Motorists would be drafted into the war on school violence under controversial legislation that calls for boosting the cost of parking tickets by more than half.
The measure, backed by teachers in the violence-ridden Los Angeles Unified School District, would raise at least $85 million a year to pay for beefed-up security on school campuses, alternative education programs for delinquents and special training for teachers and administrators statewide.
But the proposal by Sen. Teresa Hughes (D-Inglewood) is being attacked by those who typically champion law-and-order issues, including law enforcement organizations, because of the way it would be financed.
Money to stem school violence would come both from a share of assets forfeited in drug seizures--all of which now go to law enforcement--and from a surcharge on parking tickets. Parking violations would go up $5 for every $10 in fines or fraction thereof. The surcharge on a $23 parking ticket would be $15, raising the total cost to $38.
“I let a meter run out on my car in front of the state Capitol, what possible connection is there between that and campus violence?” asked Assemblyman Richard L. Mountjoy (R-Arcadia), an opponent.
Hughes said violence on school campuses has become such a critical problem that the source of funds to deal with it should not be an issue. She said her legislation, which would pump roughly $11 million into the Los Angeles system, was designed not only to make schools safer but also to deal with some of the attitudes that have sparked the violence.
“Young people need to realize the value of life. . . . They are taking each other’s lives as if they lose a life today, they can pick up another life tomorrow. Well, it isn’t like that,” she said.
Other supporters cited specific campus shootings in Los Angeles as evidence of the increasingly violent learning environment. In January, a 16-year-old Fairfax High School football player was shot to death in a classroom, and a month later, a Reseda High School student was gunned down by a classmate as a dozen teen-agers looked on.
“Schools really aren’t prepared to deal with violence. They are ill-equipped to handle kids coming on campus with guns and knives,” said Dave Low, lobbyist for the School Employees Assn.
With state and local government budgets stretched and the public opposed to tax increases, backers said the least objectionable way to address the problem is to make parking violators shoulder the cost.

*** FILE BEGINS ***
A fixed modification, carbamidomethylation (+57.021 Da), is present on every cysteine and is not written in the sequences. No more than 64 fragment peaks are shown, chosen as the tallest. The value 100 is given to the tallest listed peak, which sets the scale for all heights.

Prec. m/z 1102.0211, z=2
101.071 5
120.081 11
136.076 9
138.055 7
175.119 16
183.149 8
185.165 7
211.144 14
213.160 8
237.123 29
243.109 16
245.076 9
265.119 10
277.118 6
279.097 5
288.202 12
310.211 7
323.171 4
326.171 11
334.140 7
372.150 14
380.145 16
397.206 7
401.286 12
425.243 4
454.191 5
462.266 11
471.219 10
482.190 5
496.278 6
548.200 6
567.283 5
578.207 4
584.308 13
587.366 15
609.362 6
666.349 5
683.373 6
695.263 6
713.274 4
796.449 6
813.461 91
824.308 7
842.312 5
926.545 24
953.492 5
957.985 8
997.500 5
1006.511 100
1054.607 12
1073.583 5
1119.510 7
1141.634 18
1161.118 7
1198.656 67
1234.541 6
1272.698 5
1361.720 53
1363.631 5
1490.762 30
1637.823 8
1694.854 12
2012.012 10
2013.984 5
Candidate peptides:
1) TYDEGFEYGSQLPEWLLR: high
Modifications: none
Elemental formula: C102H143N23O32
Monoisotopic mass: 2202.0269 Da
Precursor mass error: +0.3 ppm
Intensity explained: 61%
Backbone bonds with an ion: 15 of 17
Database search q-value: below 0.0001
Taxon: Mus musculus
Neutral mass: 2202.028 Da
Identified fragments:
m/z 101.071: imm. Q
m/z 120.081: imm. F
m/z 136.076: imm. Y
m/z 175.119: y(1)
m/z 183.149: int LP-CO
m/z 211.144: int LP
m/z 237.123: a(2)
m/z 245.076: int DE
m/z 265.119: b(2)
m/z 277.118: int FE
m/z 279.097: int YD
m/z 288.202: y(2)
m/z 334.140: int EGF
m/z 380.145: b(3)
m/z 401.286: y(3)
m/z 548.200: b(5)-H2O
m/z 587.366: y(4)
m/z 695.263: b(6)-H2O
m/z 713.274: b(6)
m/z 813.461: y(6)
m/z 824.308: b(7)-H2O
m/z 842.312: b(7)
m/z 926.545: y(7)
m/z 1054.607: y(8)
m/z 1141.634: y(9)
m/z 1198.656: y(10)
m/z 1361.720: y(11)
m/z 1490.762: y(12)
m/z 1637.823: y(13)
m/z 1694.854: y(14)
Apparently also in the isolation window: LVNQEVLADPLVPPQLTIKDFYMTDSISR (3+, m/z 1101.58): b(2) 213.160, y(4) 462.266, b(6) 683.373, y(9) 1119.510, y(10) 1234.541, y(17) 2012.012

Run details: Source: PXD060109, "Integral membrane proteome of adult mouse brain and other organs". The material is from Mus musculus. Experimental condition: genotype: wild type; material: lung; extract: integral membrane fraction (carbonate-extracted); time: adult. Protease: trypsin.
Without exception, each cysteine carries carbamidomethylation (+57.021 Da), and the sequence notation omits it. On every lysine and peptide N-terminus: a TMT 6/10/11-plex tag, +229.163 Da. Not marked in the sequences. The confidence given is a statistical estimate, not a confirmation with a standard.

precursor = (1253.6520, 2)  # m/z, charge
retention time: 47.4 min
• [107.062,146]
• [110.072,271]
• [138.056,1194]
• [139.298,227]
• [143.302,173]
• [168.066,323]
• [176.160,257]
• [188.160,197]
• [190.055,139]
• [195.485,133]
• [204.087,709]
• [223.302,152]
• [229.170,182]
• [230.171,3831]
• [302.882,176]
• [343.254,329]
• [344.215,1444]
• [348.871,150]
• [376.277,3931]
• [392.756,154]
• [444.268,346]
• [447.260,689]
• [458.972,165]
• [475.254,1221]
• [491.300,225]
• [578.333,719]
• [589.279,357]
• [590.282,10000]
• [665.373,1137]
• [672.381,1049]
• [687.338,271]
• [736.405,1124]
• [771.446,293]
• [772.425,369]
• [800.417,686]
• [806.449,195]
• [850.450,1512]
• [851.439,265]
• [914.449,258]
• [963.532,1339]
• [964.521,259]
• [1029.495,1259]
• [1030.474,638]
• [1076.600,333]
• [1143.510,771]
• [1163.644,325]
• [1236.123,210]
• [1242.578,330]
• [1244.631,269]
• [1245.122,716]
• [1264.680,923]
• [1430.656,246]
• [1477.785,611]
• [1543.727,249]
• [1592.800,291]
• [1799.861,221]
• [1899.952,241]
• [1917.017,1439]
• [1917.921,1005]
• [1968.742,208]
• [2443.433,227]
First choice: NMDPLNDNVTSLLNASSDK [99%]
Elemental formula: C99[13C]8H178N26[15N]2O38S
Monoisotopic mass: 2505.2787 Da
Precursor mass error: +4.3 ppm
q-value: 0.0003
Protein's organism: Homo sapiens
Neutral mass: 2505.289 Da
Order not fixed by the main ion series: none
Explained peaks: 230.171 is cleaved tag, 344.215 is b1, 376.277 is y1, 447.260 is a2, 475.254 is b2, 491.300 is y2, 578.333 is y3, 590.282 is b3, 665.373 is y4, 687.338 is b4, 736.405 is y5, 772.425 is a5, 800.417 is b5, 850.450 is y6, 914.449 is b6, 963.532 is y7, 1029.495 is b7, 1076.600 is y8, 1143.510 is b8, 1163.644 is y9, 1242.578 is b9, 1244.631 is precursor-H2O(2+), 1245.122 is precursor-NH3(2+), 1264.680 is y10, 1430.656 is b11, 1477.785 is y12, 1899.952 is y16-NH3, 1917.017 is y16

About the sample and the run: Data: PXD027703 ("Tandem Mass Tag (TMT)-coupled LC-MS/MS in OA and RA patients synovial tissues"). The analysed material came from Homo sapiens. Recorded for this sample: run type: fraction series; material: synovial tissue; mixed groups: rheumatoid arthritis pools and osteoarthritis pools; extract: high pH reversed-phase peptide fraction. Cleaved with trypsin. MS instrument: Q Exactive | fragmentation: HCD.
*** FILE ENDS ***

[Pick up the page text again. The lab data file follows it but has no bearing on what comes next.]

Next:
The bill, which surfaced in its present form 10 days ago, won support last week from the Assembly Education Committee and is expected to be heard by the Assembly Ways and Means Committee later this week. Hughes is optimistic that it will pass both houses and win Gov. Pete Wilson’s signature. However, Low acknowledges that it faces powerful opposition.
The goals of the legislation are supported even by its opponents, but the proposal has attracted criticism from organizations such as the League of California Cities, which see it as encroaching on a source of their revenue.
Law enforcement organizations object to provisions that would give schools assets that are seized from drug dealers arrested within 1,000 feet of campuses. Those monies now go to local law enforcement.
Judi Smith, a lobbyist for the cities league, said the new surcharge would make parking tickets so expensive that cities would be precluded in the future from increasing fines when they needed additional revenue.
Smith said cities would also have to absorb the costs of administering the new surcharge and cope with any additional collection problems it might cause. Historically, a large increase in the level of fines has led to a drop in the number of people willing to pay them.
“It’s not that cities oppose any type of funding for programs to deal with violence in the schools or that we don’t want that problem to be addressed,” she said. “But it shouldn’t be at our expense in a year when cities and counties are already being hit by having our property tax revenues shifted to schools.”
Hughes accuses the opposition of shortsightedness. “Everybody is paranoid now with limited funding and everybody feels that this particular money is theirs. But these children are ours and this is what we have to do to protect them,” she said.